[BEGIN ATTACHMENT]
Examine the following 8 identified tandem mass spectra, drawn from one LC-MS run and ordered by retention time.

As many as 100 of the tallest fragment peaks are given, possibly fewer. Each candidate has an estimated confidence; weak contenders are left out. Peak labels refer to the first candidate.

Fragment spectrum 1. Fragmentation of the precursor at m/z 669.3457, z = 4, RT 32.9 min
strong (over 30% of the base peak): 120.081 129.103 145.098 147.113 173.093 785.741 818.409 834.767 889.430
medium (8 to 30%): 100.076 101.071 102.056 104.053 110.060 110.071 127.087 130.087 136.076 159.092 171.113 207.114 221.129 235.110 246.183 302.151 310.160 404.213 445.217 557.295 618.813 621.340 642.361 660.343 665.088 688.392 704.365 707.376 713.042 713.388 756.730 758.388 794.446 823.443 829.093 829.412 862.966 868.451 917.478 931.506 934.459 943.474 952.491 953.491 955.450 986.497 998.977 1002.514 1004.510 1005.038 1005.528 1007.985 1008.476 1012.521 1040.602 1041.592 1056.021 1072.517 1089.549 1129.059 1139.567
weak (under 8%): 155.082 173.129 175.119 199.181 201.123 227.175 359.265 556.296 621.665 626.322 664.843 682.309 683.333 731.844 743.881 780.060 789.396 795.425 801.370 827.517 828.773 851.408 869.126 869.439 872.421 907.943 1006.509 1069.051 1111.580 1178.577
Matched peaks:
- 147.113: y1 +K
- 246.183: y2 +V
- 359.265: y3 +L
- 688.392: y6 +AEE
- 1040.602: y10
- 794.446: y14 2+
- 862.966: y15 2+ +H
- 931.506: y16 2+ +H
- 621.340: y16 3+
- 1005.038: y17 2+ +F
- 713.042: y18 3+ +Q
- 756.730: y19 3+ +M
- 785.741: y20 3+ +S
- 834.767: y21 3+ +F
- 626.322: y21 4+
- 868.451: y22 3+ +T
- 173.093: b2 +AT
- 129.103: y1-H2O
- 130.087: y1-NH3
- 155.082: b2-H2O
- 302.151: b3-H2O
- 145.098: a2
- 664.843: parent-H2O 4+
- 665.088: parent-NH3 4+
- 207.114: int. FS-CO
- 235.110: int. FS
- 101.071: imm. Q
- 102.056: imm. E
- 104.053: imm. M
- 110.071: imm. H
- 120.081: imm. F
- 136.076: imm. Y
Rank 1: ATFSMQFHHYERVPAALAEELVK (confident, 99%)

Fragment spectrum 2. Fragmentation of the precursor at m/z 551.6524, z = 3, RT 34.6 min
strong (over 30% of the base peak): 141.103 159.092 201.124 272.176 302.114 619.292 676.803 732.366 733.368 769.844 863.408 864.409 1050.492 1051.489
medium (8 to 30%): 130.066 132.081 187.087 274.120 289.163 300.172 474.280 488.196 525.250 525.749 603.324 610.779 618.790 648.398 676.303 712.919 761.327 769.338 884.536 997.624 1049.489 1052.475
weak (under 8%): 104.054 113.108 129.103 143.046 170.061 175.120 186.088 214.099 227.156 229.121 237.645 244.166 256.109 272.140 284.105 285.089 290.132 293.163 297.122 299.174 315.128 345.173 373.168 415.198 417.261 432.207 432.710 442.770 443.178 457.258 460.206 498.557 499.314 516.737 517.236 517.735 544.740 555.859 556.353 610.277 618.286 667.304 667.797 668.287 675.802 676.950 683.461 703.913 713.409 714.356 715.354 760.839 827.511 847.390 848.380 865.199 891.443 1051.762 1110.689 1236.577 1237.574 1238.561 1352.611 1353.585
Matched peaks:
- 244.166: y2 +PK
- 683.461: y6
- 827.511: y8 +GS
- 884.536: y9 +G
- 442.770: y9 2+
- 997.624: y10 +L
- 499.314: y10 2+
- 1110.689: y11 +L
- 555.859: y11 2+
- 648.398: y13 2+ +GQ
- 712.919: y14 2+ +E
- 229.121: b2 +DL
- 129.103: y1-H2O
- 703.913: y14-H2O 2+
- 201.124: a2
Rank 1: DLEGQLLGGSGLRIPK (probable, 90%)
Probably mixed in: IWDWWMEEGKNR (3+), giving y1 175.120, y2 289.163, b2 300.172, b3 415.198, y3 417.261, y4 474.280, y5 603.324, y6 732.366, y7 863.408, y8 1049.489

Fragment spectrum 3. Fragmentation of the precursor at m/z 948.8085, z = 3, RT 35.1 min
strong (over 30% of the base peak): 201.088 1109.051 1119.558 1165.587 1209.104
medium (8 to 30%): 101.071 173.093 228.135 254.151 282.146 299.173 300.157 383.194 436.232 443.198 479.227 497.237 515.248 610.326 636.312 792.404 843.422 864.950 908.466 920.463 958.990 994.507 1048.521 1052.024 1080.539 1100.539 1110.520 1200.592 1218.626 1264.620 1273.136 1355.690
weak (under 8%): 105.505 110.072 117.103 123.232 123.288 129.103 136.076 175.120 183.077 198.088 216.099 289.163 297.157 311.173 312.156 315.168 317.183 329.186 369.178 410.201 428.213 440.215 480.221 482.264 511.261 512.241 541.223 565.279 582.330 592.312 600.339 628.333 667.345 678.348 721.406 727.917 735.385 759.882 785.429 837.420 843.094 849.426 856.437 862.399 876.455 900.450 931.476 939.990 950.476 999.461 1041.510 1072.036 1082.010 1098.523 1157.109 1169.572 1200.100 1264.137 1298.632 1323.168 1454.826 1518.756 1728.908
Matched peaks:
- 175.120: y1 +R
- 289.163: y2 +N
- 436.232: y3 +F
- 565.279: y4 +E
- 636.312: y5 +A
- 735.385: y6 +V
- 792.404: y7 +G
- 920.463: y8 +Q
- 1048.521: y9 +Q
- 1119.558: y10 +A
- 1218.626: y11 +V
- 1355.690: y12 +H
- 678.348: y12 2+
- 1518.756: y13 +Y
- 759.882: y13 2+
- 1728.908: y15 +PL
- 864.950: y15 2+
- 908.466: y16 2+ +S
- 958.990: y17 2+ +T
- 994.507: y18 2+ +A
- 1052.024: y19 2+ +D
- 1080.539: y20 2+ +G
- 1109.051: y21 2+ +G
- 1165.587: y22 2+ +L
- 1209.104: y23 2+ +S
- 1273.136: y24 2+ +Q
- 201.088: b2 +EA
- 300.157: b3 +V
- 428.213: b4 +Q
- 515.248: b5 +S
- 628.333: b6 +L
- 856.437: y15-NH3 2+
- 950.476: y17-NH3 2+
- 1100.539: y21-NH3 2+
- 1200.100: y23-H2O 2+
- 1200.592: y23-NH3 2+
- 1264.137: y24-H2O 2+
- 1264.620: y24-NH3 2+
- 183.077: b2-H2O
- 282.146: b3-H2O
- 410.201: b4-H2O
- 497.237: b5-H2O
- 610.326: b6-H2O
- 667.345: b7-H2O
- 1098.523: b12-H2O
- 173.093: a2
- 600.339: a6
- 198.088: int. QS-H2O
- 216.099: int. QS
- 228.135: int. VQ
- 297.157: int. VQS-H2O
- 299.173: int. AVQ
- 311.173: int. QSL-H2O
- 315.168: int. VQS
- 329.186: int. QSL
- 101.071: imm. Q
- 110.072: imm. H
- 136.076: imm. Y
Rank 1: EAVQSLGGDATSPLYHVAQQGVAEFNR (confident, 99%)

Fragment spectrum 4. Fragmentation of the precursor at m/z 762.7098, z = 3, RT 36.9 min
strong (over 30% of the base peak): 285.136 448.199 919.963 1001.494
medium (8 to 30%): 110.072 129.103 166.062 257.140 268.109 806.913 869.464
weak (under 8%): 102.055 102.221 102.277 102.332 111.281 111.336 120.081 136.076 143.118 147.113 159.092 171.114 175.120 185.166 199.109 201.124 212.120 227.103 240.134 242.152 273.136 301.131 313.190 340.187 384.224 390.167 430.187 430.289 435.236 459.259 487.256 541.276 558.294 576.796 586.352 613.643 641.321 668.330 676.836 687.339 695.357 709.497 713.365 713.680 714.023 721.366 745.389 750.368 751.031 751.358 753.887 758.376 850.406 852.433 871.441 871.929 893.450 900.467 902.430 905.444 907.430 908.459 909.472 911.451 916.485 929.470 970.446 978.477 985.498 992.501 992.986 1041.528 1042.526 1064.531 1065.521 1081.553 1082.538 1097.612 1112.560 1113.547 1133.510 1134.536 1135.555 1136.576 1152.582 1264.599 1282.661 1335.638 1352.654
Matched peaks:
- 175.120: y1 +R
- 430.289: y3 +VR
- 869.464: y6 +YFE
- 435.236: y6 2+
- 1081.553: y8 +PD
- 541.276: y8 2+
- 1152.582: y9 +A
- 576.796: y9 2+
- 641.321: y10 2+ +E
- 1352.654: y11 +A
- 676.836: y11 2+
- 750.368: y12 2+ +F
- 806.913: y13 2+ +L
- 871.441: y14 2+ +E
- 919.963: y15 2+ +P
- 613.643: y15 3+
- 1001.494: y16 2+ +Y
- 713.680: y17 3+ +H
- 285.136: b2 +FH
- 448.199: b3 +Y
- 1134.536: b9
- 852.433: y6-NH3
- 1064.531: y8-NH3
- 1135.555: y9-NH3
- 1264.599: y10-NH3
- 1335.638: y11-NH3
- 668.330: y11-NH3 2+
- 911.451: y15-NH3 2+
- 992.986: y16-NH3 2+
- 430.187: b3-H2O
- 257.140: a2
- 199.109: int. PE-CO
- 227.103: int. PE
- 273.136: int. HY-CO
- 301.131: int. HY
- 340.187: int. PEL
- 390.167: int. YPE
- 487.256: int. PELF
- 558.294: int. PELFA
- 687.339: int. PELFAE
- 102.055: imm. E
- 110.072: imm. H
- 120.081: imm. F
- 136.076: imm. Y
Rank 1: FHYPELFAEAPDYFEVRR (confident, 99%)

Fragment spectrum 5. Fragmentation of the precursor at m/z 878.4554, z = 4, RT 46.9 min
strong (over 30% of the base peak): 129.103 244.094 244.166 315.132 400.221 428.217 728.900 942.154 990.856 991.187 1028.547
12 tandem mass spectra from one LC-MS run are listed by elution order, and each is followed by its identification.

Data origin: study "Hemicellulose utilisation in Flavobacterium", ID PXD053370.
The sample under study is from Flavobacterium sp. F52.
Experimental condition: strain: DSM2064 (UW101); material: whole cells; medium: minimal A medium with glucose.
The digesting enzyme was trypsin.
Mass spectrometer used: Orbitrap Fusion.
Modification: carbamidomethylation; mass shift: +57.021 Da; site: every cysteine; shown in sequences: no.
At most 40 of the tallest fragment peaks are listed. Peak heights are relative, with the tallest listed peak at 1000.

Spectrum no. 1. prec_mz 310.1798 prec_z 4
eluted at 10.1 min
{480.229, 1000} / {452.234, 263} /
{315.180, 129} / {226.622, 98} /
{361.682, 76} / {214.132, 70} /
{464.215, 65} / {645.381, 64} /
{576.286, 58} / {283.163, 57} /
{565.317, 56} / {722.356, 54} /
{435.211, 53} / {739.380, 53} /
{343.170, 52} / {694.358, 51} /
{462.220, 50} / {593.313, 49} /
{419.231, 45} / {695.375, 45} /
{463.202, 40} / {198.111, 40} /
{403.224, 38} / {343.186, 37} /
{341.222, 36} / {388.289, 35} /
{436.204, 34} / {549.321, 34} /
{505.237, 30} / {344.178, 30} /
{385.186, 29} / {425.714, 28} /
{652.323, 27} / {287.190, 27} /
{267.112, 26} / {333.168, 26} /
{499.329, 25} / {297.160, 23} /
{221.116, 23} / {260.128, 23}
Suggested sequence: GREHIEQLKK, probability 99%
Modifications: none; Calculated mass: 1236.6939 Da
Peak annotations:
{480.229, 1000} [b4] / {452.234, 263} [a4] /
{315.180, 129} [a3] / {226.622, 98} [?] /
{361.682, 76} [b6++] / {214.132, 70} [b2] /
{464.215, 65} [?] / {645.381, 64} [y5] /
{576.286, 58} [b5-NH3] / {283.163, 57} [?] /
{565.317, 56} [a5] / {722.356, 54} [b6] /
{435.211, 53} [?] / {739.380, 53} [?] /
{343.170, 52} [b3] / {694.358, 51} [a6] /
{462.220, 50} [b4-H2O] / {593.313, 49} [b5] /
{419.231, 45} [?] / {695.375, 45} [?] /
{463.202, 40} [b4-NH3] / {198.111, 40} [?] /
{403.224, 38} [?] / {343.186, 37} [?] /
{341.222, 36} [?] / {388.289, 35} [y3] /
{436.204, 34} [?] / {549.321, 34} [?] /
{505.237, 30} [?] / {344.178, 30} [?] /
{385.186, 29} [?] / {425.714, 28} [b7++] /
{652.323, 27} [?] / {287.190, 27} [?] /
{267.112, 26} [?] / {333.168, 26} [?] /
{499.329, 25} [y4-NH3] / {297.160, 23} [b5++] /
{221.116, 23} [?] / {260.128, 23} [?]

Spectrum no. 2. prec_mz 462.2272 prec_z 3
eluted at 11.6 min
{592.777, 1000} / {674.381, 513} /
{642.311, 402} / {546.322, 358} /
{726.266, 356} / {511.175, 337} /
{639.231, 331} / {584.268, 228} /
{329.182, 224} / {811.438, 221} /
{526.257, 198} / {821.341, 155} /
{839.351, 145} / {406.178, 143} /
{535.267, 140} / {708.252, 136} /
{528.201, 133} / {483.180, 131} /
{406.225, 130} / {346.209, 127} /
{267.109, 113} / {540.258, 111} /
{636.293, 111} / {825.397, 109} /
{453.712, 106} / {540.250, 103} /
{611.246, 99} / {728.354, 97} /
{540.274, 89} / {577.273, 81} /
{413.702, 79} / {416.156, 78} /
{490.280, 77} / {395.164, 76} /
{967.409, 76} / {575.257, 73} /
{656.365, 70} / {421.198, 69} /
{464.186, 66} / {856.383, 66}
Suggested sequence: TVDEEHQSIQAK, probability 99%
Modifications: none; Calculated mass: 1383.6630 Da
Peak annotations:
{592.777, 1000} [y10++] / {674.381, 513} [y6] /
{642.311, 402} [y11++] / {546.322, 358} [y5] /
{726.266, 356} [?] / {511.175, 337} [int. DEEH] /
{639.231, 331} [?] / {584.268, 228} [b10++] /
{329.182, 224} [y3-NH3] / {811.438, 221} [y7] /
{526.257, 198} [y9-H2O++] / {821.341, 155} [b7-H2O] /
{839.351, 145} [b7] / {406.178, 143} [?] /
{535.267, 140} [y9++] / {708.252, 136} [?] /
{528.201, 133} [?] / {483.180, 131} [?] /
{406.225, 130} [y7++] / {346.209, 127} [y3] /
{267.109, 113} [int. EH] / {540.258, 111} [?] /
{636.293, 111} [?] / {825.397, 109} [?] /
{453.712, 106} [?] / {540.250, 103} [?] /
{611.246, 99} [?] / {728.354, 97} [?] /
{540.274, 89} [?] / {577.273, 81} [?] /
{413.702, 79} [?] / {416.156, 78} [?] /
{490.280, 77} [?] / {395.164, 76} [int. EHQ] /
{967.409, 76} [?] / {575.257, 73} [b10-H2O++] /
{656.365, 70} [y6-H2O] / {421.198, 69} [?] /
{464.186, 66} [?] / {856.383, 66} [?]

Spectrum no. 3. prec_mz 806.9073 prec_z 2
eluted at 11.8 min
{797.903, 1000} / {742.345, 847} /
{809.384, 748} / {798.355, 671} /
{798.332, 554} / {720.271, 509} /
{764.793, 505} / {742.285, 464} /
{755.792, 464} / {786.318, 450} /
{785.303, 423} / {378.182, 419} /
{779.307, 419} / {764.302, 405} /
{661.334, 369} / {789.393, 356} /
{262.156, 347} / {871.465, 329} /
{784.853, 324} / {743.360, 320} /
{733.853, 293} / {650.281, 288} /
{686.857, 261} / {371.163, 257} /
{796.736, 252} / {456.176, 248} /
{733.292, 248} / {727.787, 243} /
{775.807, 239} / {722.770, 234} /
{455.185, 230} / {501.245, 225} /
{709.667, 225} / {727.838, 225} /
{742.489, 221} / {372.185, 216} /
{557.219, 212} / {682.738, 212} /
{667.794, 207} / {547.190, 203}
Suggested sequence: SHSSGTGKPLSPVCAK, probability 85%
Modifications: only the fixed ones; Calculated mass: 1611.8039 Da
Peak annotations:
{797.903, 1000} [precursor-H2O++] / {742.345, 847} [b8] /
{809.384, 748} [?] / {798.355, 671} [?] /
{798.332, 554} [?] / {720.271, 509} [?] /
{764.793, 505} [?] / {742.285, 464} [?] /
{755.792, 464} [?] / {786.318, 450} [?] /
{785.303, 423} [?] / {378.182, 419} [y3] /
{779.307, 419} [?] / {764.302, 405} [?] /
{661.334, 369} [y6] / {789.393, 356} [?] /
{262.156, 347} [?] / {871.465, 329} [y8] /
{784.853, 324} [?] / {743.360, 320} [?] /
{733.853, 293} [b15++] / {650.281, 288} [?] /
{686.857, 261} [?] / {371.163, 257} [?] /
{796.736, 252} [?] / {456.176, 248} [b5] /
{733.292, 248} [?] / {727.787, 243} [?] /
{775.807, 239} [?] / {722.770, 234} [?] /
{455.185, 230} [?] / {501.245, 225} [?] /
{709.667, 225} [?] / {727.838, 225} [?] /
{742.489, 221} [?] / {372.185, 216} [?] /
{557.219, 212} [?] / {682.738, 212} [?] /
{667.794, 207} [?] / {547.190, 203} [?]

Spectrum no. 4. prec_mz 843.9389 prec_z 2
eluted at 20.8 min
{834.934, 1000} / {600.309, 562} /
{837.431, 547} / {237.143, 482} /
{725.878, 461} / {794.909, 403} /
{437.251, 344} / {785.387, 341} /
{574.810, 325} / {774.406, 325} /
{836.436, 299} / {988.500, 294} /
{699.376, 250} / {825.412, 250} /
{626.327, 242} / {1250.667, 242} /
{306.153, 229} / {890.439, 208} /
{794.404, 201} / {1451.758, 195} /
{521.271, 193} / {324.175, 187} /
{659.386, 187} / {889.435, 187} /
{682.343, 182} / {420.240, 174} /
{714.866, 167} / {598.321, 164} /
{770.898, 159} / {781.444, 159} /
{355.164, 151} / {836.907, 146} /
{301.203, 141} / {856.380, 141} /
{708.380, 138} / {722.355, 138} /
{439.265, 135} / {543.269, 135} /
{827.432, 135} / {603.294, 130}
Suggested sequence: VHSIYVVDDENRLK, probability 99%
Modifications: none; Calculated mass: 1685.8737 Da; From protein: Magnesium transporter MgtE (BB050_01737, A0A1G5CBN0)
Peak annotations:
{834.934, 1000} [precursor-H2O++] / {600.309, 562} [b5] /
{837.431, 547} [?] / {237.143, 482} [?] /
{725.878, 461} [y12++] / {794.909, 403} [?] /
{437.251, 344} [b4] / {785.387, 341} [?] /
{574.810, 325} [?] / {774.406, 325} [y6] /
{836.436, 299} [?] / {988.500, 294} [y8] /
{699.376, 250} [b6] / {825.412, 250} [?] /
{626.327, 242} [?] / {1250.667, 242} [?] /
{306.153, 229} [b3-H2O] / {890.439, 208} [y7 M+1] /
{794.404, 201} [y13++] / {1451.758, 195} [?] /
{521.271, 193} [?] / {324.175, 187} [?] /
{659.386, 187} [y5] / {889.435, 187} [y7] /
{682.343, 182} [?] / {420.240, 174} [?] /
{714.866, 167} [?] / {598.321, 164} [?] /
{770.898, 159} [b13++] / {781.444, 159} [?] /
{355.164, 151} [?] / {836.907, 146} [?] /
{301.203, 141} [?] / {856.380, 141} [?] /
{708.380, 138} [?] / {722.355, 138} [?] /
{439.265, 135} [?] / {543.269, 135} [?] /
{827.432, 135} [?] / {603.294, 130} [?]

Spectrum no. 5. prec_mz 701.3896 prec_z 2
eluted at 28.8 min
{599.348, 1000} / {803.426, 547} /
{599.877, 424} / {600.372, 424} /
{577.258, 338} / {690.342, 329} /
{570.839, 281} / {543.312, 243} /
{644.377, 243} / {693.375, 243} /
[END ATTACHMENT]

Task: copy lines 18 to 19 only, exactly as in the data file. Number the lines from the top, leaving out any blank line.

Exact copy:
- 713.042: y18 3+ +Q
- 756.730: y19 3+ +M